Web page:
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Finally there’s no conflict between things, finally everything is reconciled but not where we live. This world is full of conflicts and full of things that cannot be reconciled but there are moments when we can transcend the dualistic system and reconcile and embrace the whole mess and that’s what I mean by ‘Hallelujah’. That regardless of what the impossibility of the situation is, there is a moment when you open your mouth and you throw open your arms and you embrace the thing and you just say ‘Hallelujah! Blessed is the name.’ And you can’t reconcile it in any other way except in that position of total surrender, total affirmation. That’s what it’s all about. It says that none of this – you’re not going to be able to work this thing out – you’re not going to be able to set – this realm does not admit to revolution – there’s no solution to this mess. The only moment that you can live here comfortably in these absolutely irreconcilable conflicts is in this moment when you embrace it all and you say ‘Look, I don’t understand a fucking thing at all – Hallelujah!’ That’s the only moment that we live here fully as human beings.quotedown2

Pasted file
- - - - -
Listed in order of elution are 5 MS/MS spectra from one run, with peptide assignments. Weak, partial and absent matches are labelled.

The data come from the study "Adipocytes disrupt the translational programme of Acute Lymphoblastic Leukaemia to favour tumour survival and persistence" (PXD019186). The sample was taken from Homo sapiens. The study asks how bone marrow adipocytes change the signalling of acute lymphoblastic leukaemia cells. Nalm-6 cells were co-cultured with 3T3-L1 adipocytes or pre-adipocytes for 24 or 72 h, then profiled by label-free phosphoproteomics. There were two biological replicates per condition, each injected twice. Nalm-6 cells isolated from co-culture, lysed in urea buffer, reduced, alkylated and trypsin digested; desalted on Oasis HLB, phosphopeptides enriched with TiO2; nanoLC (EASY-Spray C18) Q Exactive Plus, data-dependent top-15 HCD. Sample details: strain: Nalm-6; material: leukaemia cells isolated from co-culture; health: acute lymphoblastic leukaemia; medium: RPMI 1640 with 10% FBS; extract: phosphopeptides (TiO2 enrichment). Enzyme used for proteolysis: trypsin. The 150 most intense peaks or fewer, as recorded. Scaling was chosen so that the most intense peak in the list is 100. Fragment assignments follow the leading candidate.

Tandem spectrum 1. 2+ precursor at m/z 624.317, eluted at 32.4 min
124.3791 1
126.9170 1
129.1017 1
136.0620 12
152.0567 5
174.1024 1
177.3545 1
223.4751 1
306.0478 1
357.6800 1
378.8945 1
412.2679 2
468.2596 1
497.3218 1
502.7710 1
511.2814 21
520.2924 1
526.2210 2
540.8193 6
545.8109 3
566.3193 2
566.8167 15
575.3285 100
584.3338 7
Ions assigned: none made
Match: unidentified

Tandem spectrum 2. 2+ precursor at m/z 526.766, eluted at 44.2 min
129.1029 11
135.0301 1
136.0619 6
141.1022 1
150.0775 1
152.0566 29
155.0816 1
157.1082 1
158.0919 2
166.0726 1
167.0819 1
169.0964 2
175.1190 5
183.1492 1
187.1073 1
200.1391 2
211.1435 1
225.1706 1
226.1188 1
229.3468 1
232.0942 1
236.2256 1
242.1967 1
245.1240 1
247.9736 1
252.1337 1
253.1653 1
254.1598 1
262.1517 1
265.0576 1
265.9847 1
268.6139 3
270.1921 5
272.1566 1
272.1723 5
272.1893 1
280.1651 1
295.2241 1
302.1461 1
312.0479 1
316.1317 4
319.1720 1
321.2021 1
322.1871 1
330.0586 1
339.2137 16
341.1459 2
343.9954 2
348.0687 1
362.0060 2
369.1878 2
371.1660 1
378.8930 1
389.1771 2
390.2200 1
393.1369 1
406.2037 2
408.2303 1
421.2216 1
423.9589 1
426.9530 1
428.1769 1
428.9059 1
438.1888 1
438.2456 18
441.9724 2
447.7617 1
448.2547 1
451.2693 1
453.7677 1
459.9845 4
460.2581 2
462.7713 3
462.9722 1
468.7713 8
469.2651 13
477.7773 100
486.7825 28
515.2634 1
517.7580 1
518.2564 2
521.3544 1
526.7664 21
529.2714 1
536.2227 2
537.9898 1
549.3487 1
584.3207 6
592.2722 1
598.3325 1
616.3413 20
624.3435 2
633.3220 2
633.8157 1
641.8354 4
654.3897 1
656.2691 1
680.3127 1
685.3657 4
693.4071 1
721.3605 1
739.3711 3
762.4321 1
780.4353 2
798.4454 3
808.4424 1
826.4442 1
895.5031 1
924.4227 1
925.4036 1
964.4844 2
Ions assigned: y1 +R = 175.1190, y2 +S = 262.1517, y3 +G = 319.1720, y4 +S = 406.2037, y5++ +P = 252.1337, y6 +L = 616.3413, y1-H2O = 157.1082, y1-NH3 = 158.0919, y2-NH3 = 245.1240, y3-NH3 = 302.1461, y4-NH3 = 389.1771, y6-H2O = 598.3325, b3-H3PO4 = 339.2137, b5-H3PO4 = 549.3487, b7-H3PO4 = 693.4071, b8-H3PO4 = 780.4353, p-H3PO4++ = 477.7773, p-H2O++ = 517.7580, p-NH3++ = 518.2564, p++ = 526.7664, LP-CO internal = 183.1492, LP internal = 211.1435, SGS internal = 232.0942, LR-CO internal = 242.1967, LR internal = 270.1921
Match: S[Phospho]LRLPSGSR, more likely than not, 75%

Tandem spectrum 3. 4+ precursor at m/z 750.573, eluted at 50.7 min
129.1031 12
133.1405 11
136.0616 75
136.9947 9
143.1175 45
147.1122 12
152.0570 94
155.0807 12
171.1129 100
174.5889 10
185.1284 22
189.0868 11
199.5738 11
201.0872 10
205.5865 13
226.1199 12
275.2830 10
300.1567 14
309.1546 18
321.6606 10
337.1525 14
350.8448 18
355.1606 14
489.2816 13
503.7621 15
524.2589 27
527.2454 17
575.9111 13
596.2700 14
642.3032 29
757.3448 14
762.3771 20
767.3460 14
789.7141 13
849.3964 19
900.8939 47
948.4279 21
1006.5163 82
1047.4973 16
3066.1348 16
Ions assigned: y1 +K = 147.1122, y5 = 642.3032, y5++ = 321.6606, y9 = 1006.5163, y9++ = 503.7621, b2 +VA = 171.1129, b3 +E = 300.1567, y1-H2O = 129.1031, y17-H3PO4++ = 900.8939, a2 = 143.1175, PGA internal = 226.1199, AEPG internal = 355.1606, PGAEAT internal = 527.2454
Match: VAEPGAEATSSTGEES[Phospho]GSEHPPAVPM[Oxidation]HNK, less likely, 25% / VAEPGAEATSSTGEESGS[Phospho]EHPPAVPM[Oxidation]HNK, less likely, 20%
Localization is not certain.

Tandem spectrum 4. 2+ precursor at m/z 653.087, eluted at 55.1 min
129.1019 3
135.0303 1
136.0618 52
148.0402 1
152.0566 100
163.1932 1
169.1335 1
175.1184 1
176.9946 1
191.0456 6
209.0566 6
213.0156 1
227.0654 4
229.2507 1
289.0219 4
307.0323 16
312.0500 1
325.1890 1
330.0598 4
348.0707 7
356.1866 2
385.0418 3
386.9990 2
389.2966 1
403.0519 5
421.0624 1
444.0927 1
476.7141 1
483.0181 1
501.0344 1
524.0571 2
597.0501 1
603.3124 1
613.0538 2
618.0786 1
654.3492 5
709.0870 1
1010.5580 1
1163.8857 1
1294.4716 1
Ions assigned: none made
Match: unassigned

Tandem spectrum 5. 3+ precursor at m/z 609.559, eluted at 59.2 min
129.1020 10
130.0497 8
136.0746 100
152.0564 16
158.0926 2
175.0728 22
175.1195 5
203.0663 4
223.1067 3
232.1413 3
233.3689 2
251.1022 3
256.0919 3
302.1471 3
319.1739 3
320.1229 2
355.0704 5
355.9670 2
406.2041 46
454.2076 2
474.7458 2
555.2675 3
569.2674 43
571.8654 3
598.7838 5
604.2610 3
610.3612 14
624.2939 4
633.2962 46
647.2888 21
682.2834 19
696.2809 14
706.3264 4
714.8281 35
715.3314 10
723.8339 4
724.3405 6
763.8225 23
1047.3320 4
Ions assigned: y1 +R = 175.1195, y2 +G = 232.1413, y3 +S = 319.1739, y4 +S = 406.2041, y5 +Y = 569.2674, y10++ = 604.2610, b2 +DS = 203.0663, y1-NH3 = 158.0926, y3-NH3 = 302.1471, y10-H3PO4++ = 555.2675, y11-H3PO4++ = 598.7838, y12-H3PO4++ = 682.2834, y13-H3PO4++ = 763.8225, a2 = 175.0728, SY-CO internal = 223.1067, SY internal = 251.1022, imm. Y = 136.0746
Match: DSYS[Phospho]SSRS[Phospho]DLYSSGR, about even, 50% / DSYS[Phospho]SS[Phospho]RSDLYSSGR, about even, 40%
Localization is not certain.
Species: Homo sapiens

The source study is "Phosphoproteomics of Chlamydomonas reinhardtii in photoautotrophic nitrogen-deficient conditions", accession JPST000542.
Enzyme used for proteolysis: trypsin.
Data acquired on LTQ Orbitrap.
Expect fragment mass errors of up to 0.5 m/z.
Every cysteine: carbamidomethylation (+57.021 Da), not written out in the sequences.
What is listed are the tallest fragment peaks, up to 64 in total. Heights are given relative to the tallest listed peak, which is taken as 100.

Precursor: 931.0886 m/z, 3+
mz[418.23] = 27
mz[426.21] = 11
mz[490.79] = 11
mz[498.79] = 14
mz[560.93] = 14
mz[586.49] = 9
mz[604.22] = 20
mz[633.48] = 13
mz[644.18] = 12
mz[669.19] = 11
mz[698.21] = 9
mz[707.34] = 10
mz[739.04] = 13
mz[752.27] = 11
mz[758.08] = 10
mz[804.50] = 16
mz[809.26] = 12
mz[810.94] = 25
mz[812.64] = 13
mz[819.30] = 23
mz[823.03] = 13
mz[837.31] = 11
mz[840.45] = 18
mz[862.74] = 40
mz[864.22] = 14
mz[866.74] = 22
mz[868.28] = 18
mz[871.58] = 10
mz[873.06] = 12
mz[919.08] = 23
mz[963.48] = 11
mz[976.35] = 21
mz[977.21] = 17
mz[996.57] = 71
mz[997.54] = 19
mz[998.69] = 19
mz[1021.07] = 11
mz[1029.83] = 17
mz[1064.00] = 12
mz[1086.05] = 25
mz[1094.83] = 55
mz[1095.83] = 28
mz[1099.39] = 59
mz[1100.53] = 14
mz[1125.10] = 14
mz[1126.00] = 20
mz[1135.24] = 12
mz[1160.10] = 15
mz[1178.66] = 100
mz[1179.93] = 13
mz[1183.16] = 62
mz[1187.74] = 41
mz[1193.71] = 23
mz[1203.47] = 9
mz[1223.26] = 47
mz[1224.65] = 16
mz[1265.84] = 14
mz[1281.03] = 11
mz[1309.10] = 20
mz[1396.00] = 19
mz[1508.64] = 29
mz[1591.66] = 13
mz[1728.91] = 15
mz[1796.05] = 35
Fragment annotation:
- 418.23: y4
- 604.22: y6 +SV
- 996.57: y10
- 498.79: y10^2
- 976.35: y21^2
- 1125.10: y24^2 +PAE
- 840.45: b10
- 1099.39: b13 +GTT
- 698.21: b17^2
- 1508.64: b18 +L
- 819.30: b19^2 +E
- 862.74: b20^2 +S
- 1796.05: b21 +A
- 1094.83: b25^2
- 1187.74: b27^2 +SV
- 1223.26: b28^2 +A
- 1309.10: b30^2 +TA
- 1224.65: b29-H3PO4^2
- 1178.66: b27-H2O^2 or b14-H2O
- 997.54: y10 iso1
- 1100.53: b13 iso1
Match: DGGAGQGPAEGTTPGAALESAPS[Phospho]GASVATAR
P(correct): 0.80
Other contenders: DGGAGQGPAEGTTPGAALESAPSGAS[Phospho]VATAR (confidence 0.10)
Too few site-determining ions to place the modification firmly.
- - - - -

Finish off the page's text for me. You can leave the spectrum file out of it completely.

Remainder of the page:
Leonard Cohen

 

How The Heart Approaches What It Yearns – Interview With Leonard Cohen Presented By John McKenna. RTE Ireland, May 9 & 12, 1988. Retrieved from LeonardCohenFiles

Note: Originally posted Feb 12, 2013 at DrHGuy.com, a predecessor of Cohencentric

Leonard Cohen: “No alibi … You have to stand up and say Hallelujah”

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I wanted to write something in the tradition of the hallelujah choruses but from a different point of view. I think the other song that is closely related to that is ‘Anthem.’ It’s the notion that there is no perfection–that this is a broken world and we live with broken hearts and broken lives but still that is no alibi for anything. On the contrary, you have to stand up and say hallelujah under those circumstances.quotedown2

Leonard Cohen

 

From “Robert Hilburn Interviews Leonard Cohen” by Robert Hilburn (Los Angeles Times, September 24, 1995)

Note: Originally posted November 8, 2011 at DrHGuy.com, a predecessor of Cohencentric

Leonard Cohen & Bob Dylan Compare Songwriting Velocity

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That [Hallelujah] was a song that took me a long time to write. Dylan and I were having coffee the day after his concert in Paris a few years ago and he was doing that song in concert. And he asked me how long it took to write it. And I told him a couple of years. I lied actually. It was more than a couple of years.